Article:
I walked around the Parkblocks of Portland, Oregon asking 50 strangers to respond to the question “What does it mean to belong somewhere?” in a 50-page book. While having a conversation with each stranger, they each wrote a response on their own numbered page in the 50-page book. I tore out each page of the book as a performance, and placed each page into selected library books, matching the page number with the page in the selected library book, at the Central Library in downtown Portland, Oregon. A Dewey Decimal code list now exists in the book with no remaining pages in it. By using Dewey Decimal Code list in the book, anyone can find where the 50 pages now belong in the Central Library, and see if the writing still belongs on the assigned page in the specific book or not.
When a stranger or new acquaintance asks me the “Where are you from?” question, I hand them a map with data. It is up to the person to determine where I am from based on evaluating the data on the map. If you want to email me that question, I will send you the map.
Local Fruit (Live Performance & Video Remakes)
In this live performance, I ate local fruit from each state I have lived in. Each box of fruit had a large label identifying where it was from: “Washington Local Blueberries,” “Hawai’i Local Pinneapple,” “California Local Strawberries,” and “Oregon Local Apples.”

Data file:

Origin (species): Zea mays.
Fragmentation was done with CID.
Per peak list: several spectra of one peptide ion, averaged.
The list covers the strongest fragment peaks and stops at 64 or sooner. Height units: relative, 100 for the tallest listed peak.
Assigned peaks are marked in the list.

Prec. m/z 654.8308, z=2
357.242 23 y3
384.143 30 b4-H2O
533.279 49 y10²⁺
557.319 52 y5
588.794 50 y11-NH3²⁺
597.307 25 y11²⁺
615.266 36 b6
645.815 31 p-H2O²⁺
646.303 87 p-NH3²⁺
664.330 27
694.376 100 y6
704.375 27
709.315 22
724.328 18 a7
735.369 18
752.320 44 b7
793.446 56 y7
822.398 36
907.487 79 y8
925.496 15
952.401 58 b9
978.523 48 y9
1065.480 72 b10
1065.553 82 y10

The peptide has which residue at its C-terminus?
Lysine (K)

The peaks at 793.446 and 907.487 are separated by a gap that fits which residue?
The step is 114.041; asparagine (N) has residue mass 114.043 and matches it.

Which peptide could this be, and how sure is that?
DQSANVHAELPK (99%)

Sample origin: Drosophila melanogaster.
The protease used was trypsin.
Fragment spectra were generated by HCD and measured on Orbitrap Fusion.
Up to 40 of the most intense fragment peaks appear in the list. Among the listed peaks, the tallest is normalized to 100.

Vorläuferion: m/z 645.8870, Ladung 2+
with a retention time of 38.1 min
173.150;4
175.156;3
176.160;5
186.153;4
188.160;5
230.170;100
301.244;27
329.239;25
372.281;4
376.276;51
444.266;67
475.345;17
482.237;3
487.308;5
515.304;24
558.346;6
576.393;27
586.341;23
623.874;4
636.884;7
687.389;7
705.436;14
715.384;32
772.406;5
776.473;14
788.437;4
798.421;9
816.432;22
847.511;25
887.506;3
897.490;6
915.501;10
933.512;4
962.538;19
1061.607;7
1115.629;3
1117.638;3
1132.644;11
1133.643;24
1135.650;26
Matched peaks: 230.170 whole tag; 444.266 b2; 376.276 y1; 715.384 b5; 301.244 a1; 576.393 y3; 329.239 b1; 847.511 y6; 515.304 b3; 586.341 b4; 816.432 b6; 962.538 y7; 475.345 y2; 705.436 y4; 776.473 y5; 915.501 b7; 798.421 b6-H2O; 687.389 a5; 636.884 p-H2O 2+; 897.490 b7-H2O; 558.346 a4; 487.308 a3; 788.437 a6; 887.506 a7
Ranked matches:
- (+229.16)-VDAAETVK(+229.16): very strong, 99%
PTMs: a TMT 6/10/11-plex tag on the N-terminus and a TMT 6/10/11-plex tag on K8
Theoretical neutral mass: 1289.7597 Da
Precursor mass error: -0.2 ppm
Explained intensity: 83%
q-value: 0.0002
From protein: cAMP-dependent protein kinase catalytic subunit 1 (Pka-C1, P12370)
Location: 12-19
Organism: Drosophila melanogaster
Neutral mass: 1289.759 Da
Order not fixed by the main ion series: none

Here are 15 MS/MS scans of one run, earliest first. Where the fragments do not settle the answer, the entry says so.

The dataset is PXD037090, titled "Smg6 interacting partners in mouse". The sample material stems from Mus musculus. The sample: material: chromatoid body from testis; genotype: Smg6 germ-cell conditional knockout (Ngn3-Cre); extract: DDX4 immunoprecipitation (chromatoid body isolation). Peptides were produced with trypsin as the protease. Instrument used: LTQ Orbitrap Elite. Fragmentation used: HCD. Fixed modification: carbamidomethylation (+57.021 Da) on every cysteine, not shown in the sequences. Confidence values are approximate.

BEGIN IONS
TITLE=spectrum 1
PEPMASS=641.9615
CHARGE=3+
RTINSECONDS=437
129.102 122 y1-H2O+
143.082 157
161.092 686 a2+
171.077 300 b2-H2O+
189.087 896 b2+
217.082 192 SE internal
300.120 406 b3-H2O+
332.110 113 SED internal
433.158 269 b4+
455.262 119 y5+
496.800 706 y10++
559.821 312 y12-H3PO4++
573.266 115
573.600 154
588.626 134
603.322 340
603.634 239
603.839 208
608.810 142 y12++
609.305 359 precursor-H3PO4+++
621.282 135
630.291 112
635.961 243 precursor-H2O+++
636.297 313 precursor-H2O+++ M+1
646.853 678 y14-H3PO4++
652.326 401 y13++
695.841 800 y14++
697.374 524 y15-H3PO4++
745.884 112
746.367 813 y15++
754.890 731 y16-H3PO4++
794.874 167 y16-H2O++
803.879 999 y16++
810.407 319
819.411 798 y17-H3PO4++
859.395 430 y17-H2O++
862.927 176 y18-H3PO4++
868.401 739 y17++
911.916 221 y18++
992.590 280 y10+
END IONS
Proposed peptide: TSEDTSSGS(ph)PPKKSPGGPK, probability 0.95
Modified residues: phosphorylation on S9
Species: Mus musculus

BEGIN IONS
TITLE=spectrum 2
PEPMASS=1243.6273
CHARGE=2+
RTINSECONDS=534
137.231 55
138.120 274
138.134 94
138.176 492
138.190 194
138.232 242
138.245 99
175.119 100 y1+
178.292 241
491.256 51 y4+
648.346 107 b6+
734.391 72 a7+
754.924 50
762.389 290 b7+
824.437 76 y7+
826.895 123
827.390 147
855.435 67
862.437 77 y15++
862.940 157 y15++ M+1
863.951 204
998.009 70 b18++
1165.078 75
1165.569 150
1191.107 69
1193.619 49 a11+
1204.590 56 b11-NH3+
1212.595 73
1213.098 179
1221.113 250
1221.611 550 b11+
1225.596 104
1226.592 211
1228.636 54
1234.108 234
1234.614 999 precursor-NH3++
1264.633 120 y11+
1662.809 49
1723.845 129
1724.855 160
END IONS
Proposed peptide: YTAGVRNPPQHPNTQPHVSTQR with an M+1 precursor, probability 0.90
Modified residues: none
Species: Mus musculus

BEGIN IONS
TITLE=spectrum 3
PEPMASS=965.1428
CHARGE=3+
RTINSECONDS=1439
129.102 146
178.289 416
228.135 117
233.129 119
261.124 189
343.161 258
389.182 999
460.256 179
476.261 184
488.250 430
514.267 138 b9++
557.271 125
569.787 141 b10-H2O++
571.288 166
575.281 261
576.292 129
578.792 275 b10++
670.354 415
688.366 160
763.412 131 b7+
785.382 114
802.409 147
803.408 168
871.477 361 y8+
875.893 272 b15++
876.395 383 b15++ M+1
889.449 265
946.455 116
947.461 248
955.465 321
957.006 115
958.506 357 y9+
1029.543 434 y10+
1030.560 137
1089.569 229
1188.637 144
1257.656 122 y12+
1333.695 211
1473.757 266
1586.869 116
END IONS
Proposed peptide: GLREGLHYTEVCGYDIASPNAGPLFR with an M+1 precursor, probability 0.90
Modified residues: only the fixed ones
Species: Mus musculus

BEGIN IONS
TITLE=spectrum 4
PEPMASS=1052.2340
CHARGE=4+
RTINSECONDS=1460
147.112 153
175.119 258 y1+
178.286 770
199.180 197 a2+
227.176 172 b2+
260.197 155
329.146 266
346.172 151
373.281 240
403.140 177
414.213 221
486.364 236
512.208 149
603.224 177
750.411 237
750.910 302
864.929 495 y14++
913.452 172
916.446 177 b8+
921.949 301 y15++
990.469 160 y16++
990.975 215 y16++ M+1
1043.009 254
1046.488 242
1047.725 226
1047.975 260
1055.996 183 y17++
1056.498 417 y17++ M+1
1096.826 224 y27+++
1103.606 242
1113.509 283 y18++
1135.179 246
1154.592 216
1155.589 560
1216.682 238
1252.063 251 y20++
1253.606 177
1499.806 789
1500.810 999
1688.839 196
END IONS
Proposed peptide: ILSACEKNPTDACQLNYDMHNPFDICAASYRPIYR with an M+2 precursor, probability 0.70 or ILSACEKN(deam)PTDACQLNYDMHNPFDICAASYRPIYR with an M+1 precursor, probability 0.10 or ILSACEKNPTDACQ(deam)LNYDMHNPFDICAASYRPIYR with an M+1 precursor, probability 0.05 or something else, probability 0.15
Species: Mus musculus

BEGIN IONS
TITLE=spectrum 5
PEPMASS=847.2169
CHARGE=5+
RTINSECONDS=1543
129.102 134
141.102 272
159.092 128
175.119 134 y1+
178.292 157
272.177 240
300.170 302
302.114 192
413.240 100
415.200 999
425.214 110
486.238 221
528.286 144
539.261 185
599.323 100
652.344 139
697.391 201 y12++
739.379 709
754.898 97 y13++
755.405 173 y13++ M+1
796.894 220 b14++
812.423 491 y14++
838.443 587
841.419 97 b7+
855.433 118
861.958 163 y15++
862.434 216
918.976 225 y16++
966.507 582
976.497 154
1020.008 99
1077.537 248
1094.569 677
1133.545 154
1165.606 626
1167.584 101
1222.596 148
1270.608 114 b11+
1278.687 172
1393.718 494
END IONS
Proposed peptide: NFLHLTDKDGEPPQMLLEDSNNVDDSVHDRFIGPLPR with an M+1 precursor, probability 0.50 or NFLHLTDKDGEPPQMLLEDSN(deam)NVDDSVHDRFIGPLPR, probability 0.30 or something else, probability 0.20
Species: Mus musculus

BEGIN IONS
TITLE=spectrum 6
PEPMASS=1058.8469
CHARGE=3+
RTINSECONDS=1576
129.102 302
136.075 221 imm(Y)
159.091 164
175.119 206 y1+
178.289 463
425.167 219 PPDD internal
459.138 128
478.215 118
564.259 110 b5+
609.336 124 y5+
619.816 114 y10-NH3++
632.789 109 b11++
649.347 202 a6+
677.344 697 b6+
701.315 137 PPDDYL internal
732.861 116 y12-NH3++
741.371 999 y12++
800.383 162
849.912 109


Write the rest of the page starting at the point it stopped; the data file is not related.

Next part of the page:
The performance began with me saying “I am a local.” I repeated “I am a local” over and over while simultaneously eating the fruit. I stuffed my mouth with more and more fruit while repeating the phrase, increasing the speed of placing more fruit into my mouth and increasing the speed of chewing over several minutes. Eventually, too much fruit was in my mouth, so the “I am a local” words became more and more blurred from “I am a local” to “I am local” to indistinguishable words. Fruit came flying out of my mouth and out of my hands all over the table, as the speed of eating and talking progressed almost violently. The audience finally could not distinguish the words “I am a local” coming from my mouth due to the amount of fruit being stuffed into my mouth. Finally, the amount of fruit inside of my mouth stopped my ability to say “I am a local” at all.